"If you asked, there would probably be a really strong consensus that Max was very good looking and very charming," his uncle said. "But I think Max was largely unaware of that, of the effect he had on people. I mean, not only did Max meet people and make friends, but he maintained those friendships. He remembered to call people."

At the funeral, the priest noted how many people were in attendance. "Many people have lived much longer than Max's 24 years," he said, "Few have managed to touch as many lives."


As soon as Max's body was found, rumors began circulating. People said Max was discovered with extensive bruises covering his neck and shoulders; that he had been strangled in the phone booth with an additional phone cord brought to the scene by someone else; that the cops had taken hours to arrive and handled the case poorly. One rumor even began circulating about another death, identical in method, committed a month before, also unsolved.

"Strangling is such an intimate act," a friend of Max said, looking somber. "You have to look into someone's eyes for five minutes while they die."

To further complicate matters, the Portland Tribune published an article a week after Max died, focusing on the authorities' refusal to consider homicide as a potential theory.

"The cause of death of a 24-year-old man who died early last Saturday in a Portland restaurant still was undetermined Thursday by Multnomah County medical examiner's office, but family members question a preliminary ruling that it was not a homicide," read the kicker.

The article quoted a close friend of Max's saying, "We don't believe it was suicide. Max had everything going for him." They argued it had to be a homicide.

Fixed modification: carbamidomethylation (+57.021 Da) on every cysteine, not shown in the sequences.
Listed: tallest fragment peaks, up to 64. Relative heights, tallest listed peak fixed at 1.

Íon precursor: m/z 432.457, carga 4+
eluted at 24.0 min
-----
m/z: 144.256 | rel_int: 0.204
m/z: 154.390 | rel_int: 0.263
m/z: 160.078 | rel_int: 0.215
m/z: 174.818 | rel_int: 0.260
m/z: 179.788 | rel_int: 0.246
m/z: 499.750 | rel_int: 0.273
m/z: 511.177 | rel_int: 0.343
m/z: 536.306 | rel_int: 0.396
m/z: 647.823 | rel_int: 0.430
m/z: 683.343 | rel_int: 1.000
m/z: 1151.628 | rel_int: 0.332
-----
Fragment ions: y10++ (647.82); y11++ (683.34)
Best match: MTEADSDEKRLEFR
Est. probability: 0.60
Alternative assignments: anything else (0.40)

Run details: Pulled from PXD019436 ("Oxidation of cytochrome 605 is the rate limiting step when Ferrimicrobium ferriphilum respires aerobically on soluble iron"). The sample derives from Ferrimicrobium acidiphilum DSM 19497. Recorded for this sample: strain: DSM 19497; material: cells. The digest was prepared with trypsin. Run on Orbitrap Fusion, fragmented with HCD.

The uncertainty surrounding Max's death clouded the memories of him. He was suddenly suspected of being affiliated with drugs, of being secretly depressed, of being involved in gambling. Max's longtime, on-again, off-again girlfriend was in the bar that night. More than one source suggested that Max's relationship with her was "rocky." At least one person who saw him that night reported he was laughing and dancing with the ex-girlfriend. These same sources also noted that her new boyfriend was also in attendance, and Max had been seen talking to him.

And while these rumors were spawned by the relatively small amount of information released after Max's death, the uncertainty has left a community of people with an inability to grieve for their lost friend. An inability that makes closure seem impossible.


Granted, the circumstances surrounding his death were bizarre. Though it seems unlikely Max would choose a bar as a place to commit suicide, there are no indicators that he had any significant enemies.

"Max was a good worker," said Joe Moreau, Max's boss at the Paragon. "He would greet people at the door well before I could get to them. I mean, he would just run towards people." Over his two-year period of working at the Paragon, Joe never sensed any desperation from Max. "I've been doing this for 25 years," he explained. "I have very good intuition. I never got any indication of drug use, or coming in unacceptably hungover. He was never, ever desperate for money. Max was steady and consistent, always the guy on the go." Max was also extremely non-confrontational; his friends reported they could only remember one fight he was involved in, a random scuffle outside a bar, which he later laughed off.

Homicide seems to be the most popular theory among those who knew Max.

"I can't believe it," says the friend. "For one thing, I can't understand why he would do it in a public place. But also, he was one of those people who made you think that life is worth living--no matter how down you are."